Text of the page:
Top 20 SCM software suppliers, 2013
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The market for supply chain management software, maintenance and services continued its upward trajectory in 2012, generating $8.3 billion in 2012, including applications for procurement software. That figure represents a 7.1% increase over 2011 revenues, according to Chad Eschinger, vice president of supply chain for research firm Gartner.
Without procurement, the market generated $5.528 billion, a healthy $333 million jump over 2011 revenues for the group of applications that are most relevant to Modern’s readers, including supply chain planning and supply chain execution applications such as warehouse management (WMS) and transportation management (TMS). That’s a 6% gain over the prior year. Read last year’s SCM Top 20.
“At the end of the day, the supply chain software market is healthier than most other software markets,” Eschinger says. “We’re seeing interest in greater visibility, greater insight into the variability of demand and in satisfying the end customer. Those are all areas where supply chain software plays a pivotal role.”
Looking forward, Gartner is predicting a compound annual growth rate (CAGR) for SCM software, excluding procurement, of 9.9% for the next five years.
The top five market leaders will look familiar to readers of last year’s survey. SAP ($1.721 billion) and Oracle ($1.453 billion) once again lead the pack.
While that is no surprise, both posted gains of more than 30% compared to 2011. As with last year, they were followed by JDA Software ($426 million) and Manhattan Associates ($160 million). Epicor displaced RedPrairie, which is now part of JDA, to take the No. 5 spot with $138 million. Toss in Infor ($111 million) at No. 7, and enterprise resource planning (ERP) suppliers now occupy four of the top seven slots. The Big Three of SAP, Oracle and JDA accounted for 48.5% of the total supply chain management software market.
Astute followers of the Top 20 list will also notice a few new names, including Unit4, a cloud-based business software provider; Quintiq, a provider of planning and optimization solutions; and Inspur Genersoft, a Chinese-based enterprise software provider. The addition of these new players, who are each generating between $46 million and $62 million in sales, demonstrate the changing nature of the supply chain software industry.
Making the list
This marks the 12th time Modern has reported on the supply chain software market from a business standpoint since 2002. Although we initially focused on the top providers of WMS solutions, the lines between supply chain execution and supply chain planning providers are no longer clearly drawn; ERP providers supply WMS and supply chain execution providers supply planning and optimization solutions.
For that reason, Modern now partners with Gartner to create the list. The list represents a numbers-based ranking and not a value judgment. The rankings are based on Gartner’s estimates of a provider’s annual sales for 2012. Gartner’s estimates are based on revenues related to supply chain management software excluding vendor-generated services and hardware and not a company’s total revenues.
Admittedly, this is an imperfect science. Gartner, for instance, strips out hardware sales from its estimates. Those are the reasons, for example, that Gartner credits Manhattan Associates with $160 million when the company’s overall revenues are more than double that amount. What’s more, Gartner does not follow the warehouse control (WCS) or manufacturing execution (MES) spaces for the purposes of its chart. Finally, it does not include SCM vendors that focus on specific verticals, such as Retalix, a $50 million plus vendor that is now part of NCR. However, it is an apples-to-apples comparison.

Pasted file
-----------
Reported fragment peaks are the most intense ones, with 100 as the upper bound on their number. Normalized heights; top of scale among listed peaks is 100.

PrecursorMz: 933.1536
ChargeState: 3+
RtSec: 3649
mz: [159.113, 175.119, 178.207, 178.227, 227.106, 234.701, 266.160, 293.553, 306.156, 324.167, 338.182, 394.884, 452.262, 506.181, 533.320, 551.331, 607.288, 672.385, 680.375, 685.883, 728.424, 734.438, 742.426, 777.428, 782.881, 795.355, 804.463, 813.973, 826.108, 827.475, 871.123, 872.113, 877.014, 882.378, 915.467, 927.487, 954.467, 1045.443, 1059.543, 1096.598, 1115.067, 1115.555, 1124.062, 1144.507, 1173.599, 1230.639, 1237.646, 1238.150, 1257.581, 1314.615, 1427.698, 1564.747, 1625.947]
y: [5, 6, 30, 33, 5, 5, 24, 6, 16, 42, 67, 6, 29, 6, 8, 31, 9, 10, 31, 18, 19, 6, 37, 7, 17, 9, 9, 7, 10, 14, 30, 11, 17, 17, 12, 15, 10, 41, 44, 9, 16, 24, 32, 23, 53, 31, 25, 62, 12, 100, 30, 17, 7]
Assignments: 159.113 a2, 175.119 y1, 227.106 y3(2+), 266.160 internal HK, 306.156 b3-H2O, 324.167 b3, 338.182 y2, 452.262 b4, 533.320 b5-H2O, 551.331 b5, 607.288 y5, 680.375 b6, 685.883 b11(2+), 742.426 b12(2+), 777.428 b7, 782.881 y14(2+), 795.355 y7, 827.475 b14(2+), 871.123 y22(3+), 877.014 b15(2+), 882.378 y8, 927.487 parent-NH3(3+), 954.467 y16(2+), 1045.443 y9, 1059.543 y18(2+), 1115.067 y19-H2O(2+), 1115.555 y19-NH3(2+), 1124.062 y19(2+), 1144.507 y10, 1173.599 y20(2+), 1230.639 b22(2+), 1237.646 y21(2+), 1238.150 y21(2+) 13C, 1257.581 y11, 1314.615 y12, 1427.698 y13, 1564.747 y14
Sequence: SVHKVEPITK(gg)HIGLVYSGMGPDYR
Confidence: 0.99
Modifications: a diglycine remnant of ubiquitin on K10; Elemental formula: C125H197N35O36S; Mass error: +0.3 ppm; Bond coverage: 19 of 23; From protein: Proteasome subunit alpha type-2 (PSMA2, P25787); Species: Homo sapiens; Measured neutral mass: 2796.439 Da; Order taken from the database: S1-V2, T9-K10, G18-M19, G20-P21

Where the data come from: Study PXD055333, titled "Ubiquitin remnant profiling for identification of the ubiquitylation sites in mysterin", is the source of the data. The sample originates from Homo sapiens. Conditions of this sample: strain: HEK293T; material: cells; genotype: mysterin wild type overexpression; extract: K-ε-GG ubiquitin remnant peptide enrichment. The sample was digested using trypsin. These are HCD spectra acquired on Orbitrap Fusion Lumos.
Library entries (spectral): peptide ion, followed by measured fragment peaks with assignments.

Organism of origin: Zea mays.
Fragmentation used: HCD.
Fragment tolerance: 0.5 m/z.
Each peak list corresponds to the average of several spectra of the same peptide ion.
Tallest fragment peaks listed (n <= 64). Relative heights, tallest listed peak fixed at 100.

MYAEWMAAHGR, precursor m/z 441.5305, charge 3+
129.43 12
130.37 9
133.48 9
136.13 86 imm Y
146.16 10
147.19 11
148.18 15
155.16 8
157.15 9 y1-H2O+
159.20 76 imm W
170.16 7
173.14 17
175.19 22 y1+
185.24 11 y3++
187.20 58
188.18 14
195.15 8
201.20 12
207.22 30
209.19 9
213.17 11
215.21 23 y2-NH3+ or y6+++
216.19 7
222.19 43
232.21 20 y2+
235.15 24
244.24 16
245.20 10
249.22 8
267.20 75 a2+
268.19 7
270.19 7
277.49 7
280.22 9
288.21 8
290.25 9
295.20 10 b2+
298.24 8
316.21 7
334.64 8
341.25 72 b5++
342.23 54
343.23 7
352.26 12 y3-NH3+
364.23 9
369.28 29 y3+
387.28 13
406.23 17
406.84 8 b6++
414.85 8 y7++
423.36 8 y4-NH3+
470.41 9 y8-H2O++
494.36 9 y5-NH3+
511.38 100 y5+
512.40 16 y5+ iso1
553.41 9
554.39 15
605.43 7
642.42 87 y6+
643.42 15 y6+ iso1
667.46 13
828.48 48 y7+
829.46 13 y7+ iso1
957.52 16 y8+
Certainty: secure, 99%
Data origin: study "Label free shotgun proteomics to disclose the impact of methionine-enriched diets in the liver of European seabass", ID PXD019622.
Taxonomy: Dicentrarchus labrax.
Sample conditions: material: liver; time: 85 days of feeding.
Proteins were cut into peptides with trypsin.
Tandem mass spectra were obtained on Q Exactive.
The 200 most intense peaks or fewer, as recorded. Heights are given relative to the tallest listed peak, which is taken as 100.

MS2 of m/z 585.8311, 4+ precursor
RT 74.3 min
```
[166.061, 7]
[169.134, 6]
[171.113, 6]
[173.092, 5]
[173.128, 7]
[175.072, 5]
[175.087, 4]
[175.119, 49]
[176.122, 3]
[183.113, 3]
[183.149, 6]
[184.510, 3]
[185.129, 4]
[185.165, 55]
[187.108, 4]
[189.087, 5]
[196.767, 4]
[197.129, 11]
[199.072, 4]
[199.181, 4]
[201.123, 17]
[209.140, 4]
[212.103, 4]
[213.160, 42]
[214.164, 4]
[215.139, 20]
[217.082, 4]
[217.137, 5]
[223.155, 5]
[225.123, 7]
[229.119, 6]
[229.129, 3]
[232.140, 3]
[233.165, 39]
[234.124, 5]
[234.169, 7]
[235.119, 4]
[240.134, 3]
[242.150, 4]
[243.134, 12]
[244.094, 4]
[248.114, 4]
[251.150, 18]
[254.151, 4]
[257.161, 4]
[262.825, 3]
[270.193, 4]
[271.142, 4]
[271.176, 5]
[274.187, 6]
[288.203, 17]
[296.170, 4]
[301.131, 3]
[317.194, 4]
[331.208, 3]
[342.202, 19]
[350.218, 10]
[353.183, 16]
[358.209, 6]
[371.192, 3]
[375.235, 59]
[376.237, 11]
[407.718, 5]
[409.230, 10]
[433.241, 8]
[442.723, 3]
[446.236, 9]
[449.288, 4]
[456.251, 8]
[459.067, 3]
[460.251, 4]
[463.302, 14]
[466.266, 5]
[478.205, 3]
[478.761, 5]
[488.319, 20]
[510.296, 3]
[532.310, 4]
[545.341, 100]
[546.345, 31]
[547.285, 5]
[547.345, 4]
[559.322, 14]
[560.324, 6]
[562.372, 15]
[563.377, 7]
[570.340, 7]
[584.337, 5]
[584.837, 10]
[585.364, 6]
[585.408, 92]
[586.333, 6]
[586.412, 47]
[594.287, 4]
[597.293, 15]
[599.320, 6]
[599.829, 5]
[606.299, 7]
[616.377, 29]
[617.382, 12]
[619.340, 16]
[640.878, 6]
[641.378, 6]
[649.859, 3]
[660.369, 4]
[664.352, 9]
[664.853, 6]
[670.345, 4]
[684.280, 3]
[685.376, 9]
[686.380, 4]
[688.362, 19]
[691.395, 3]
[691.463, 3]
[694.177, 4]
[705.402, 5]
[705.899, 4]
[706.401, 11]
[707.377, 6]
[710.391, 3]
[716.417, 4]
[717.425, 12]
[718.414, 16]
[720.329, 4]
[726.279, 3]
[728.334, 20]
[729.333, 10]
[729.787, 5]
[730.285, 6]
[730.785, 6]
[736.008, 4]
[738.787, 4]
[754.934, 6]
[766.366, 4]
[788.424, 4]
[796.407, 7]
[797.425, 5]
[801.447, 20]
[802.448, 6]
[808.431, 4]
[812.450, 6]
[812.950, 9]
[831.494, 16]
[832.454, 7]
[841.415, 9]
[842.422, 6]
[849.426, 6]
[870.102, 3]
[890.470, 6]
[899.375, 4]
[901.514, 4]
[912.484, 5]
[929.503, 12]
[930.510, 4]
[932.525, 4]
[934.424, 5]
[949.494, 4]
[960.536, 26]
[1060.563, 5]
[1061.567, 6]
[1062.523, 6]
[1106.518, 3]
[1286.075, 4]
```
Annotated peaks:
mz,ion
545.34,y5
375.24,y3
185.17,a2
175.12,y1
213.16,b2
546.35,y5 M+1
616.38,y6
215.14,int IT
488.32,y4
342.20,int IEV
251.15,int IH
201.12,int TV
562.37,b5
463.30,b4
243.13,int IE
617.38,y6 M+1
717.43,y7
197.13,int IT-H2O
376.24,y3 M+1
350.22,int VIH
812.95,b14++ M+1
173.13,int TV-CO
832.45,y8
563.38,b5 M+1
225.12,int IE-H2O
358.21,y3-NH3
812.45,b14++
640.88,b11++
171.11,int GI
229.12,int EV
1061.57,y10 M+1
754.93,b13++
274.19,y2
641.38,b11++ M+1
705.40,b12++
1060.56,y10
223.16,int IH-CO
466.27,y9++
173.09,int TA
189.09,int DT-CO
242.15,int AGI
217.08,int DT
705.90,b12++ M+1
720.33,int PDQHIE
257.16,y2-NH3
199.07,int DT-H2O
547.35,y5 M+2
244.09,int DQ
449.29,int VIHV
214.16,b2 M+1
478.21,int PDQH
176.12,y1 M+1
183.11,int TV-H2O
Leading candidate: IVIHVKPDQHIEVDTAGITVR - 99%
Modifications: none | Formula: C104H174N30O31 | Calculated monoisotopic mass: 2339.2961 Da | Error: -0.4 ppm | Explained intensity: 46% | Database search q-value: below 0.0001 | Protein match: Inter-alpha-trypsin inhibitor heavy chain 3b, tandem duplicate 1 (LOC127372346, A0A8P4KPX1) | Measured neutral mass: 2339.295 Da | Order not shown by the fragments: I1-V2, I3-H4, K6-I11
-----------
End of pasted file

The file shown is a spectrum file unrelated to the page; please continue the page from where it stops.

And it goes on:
More importantly, whether you agree with all of the numbers, the order provides a good ranking of the major providers across the supply chain management space.
Several trends were at work last year in each of the four categories relevant to our readers: ERP and supply chain planning (SCP); warehouse management (WMS); transportation management (TMS); and manufacturing execution (MES) systems.
RedPrairie acquires JDA: This was the largest and most talked about acquisition last year. In this instance, David swallowed Goliath, with RedPrairie ($105 million) acquiring a competitor with four times the licensing, maintenance and services revenue. At this stage, it’s too early to predict how the combined companies will execute, according to Eschinger and Dwight Klappich, vice president of research at Gartner. Both, however, agree that it changes the dynamics of the supply chain execution market, where RedPrairie is strong.
“Not that long ago, there were at least 75 stand-alone WMS vendors, including RedPrairie and Manhattan Associates,” says Klappich. “After the merger, Manhattan is the last, large free-standing vendor.” Both add that there are solid strategic reasons to combine planning and supply chain execution. “The question is whether they can get synergy across their portfolios,” says Klappich. “If they can do that, it will be a strong acquisition.”
ERP/SCP/SCM: Enterprise-level supply chain planning applications grew from $2.8 billion to $3.03 billion between 2011 and 2012. While it was a quiet year from a mergers and acquisitions standpoint, several trends were at work, including:
• For planning, it was business as usual: SCP continues to generate interest—especially around inventory optimization, a space that’s growing at roughly 6% a year. “Organizations are trying to satisfy their customers and improve service while simplifying the complexity of their supply chain nodes,” says Eschinger. “They have to do incremental improvements and inventory optimization can help with this.
• Sales and operations planning is taking off: The market for S&OP applications, which tie supply chain activities closely to marketing and sales efforts, is growing at 20% a year. The most important trend is the addition of analytics that allow users to create what-if scenarios as part of their planning activities.